Starting to lock everything down today. Dan Harshberger made his pass at the 12-page layout on the Olive Oatman cover story and this morning Robert Ray and I will take another pass at the entire package. Lots of moving parts, three inter-related articles, that should track through, so now we are splicing, cutting and editing. What to leave out, what to add in. A glorious mess that needs some major straightening out. It's an ordeal. I hate it. I love it. It's what I do.
Five Who Knew The Truth
• After five years in captivity, when Olive was repatriated to Fort Yuma, she was so thoroughly assimilated into Mojave culture the commander did not recognize her as a white woman. Someone, had to pull back her hair and show the whiteness behind her ear to finally convince him.
• Her brother Lorenzo miraculously survived at least four death blows to his head with a war club, and, after being rescued by two Pima tribesmen, Lorenzo made it to Fort Yuma where he was successfully treated and rehabilitated. Moving on to California, Lorenzo tirelessly pleaded with any authority who would listen, to try and find his sisters. When he rushed back to Fort Yuma five years later to meet his only surviving sister, they sat in a room together for an hour and said nothing. He did not recognize her and was stunned at her transformation.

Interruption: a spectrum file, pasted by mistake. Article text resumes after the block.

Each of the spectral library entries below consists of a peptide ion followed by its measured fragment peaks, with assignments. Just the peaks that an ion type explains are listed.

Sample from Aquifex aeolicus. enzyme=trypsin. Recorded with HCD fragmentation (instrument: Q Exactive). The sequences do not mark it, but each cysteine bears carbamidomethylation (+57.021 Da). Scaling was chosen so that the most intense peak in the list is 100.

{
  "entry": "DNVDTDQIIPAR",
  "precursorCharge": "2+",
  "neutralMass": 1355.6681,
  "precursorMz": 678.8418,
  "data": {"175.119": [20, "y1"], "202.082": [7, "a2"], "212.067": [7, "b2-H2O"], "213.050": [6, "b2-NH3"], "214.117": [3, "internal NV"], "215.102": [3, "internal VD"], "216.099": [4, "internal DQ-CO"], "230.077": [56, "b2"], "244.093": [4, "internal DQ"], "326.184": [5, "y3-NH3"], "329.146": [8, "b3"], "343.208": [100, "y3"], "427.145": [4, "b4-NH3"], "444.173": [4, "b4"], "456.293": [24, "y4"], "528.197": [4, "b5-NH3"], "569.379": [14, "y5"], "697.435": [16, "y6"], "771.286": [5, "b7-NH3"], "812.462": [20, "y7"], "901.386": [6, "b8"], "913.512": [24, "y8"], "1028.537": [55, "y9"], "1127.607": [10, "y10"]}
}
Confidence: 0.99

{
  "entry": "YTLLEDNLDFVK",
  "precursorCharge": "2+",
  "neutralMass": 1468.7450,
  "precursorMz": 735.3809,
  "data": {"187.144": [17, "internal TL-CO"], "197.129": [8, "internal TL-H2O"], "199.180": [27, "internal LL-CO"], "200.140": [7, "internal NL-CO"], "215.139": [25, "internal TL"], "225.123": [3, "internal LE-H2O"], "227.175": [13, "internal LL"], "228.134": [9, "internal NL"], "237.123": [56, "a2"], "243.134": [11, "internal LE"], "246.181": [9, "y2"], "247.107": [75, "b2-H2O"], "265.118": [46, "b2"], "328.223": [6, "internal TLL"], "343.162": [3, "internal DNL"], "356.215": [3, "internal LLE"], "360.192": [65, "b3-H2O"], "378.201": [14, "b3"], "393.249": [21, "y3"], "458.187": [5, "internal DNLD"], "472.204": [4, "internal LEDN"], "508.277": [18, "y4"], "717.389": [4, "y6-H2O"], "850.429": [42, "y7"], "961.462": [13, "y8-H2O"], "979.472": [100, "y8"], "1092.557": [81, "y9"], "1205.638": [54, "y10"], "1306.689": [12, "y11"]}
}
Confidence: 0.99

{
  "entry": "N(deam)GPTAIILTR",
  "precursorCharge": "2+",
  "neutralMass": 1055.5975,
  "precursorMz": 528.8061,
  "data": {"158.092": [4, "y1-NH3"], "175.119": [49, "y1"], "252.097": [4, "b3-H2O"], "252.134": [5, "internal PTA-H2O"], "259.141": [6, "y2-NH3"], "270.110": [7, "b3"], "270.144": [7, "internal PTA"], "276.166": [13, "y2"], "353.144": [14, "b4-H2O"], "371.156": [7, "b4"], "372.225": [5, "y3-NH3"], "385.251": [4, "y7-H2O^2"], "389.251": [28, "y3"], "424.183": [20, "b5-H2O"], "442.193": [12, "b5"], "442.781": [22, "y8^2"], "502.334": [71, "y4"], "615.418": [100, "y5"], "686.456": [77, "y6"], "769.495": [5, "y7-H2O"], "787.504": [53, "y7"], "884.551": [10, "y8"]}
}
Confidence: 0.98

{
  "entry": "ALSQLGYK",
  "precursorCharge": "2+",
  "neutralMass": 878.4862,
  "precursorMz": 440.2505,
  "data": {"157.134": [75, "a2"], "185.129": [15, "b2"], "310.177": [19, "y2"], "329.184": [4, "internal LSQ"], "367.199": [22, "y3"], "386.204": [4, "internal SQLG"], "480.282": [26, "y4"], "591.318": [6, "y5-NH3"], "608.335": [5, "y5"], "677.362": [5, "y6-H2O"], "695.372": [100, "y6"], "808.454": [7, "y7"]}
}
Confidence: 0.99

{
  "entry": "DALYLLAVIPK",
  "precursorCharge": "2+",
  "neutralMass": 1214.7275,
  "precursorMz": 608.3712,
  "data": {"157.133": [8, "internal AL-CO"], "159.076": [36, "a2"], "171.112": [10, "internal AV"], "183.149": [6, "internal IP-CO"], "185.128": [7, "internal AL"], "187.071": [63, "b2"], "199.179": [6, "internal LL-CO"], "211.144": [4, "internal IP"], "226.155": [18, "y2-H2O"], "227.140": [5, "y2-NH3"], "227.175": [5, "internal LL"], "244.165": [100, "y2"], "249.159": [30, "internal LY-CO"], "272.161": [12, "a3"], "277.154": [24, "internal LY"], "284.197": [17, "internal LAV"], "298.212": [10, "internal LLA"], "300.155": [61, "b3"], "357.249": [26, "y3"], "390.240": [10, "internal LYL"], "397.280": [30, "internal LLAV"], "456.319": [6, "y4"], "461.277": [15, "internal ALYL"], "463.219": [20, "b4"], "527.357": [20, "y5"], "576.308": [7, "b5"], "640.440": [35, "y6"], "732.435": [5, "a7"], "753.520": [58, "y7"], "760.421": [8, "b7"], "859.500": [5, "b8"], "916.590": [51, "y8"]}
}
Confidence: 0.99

• After her reunion with her brother, Lorenzo and Olive traveled by stage to Monte (today El Monte), California, and stayed with Susan Thompson, who had been on the Brewster Wagon Train with them. Years later she confessed that her friend Olive was a "grieving, unsatisfied woman" who "somehow shook one's belief in civilization." Susan went on to say Olive confessed to being the mother of two children and that having to leave these children behind when she left the Mojaves was the source of her grief.
• A Methodist Minister, the Reverand Royal B. Stratten met Olive in Yreka, California and interviewed her at length for the book that became a national best seller. In the book he admits there were episodes and facts that were purposely left out. Since the book was first published by an arm of the Methodist Church it's not hard to imagine what subject Stratten left out, or glossed over.
• Sharlot Hall has the honor of being the first woman to hold an office in the Arizona Territorial government and a museum in Prescott, Arizona is named in her honor. She wrote a letter to an early researcher declaring, "Olive had two children while among her captives, and one of them sometimes visits Fort Yuma."
In conclusion, here's what I believe: Olive was caught between a punishing Christianity and an exhilarating, hedonistic Mojave culture: suppression begets overflow. In modern terms, she went with the flow. She wasn't alone. There are other captive stories with similar outcomes. Cynthia Ann Parker comes to mind. Some say it was Stockholm Syndrome but that implies, to me, that she was somehow out of her mind. I think she did what she had to do, as we all do in this world, but what's amazing about her is that she adapted and survived the ordeal.
"Sometimes a cigar is just a cigar."